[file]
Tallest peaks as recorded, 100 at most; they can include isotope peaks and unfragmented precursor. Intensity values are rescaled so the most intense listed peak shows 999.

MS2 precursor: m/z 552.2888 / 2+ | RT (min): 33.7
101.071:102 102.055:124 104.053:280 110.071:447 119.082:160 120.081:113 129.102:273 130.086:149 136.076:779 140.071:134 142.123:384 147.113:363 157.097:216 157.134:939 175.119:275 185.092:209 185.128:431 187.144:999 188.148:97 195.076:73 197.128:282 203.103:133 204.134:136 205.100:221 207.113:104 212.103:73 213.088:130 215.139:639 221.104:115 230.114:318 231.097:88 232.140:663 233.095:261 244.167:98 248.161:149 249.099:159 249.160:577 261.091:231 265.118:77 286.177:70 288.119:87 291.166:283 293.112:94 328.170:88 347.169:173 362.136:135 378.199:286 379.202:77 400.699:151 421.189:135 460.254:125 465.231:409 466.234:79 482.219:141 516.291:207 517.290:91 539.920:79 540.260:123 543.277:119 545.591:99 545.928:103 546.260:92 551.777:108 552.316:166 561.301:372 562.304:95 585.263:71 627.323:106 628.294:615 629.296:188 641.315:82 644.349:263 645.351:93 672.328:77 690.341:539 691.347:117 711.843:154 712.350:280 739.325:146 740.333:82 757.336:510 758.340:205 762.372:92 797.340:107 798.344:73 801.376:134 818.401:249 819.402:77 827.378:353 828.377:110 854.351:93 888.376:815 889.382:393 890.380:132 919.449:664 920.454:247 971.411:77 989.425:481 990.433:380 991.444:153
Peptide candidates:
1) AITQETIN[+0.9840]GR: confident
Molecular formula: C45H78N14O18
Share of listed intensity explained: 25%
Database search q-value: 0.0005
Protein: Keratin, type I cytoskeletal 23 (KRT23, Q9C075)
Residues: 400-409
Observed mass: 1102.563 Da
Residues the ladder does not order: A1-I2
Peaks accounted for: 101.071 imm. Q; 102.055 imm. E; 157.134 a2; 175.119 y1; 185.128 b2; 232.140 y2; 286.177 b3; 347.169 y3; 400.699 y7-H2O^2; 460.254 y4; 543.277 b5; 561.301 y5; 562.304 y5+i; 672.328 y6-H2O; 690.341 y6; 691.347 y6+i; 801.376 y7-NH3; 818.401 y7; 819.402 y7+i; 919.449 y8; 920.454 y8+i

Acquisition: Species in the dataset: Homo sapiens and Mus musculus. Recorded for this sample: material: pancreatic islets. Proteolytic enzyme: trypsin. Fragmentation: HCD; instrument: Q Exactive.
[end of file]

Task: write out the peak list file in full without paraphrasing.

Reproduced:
Tallest peaks as recorded, 100 at most; they can include isotope peaks and unfragmented precursor. Intensity values are rescaled so the most intense listed peak shows 999.

MS2 precursor: m/z 552.2888 / 2+ | RT (min): 33.7
101.071:102 102.055:124 104.053:280 110.071:447 119.082:160 120.081:113 129.102:273 130.086:149 136.076:779 140.071:134 142.123:384 147.113:363 157.097:216 157.134:939 175.119:275 185.092:209 185.128:431 187.144:999 188.148:97 195.076:73 197.128:282 203.103:133 204.134:136 205.100:221 207.113:104 212.103:73 213.088:130 215.139:639 221.104:115 230.114:318 231.097:88 232.140:663 233.095:261 244.167:98 248.161:149 249.099:159 249.160:577 261.091:231 265.118:77 286.177:70 288.119:87 291.166:283 293.112:94 328.170:88 347.169:173 362.136:135 378.199:286 379.202:77 400.699:151 421.189:135 460.254:125 465.231:409 466.234:79 482.219:141 516.291:207 517.290:91 539.920:79 540.260:123 543.277:119 545.591:99 545.928:103 546.260:92 551.777:108 552.316:166 561.301:372 562.304:95 585.263:71 627.323:106 628.294:615 629.296:188 641.315:82 644.349:263 645.351:93 672.328:77 690.341:539 691.347:117 711.843:154 712.350:280 739.325:146 740.333:82 757.336:510 758.340:205 762.372:92 797.340:107 798.344:73 801.376:134 818.401:249 819.402:77 827.378:353 828.377:110 854.351:93 888.376:815 889.382:393 890.380:132 919.449:664 920.454:247 971.411:77 989.425:481 990.433:380 991.444:153
Peptide candidates:
1) AITQETIN[+0.9840]GR: confident
Molecular formula: C45H78N14O18
Share of listed intensity explained: 25%
Database search q-value: 0.0005
Protein: Keratin, type I cytoskeletal 23 (KRT23, Q9C075)
Residues: 400-409
Observed mass: 1102.563 Da
Residues the ladder does not order: A1-I2
Peaks accounted for: 101.071 imm. Q; 102.055 imm. E; 157.134 a2; 175.119 y1; 185.128 b2; 232.140 y2; 286.177 b3; 347.169 y3; 400.699 y7-H2O^2; 460.254 y4; 543.277 b5; 561.301 y5; 562.304 y5+i; 672.328 y6-H2O; 690.341 y6; 691.347 y6+i; 801.376 y7-NH3; 818.401 y7; 819.402 y7+i; 919.449 y8; 920.454 y8+i

Acquisition: Species in the dataset: Homo sapiens and Mus musculus. Recorded for this sample: material: pancreatic islets. Proteolytic enzyme: trypsin. Fragmentation: HCD; instrument: Q Exactive.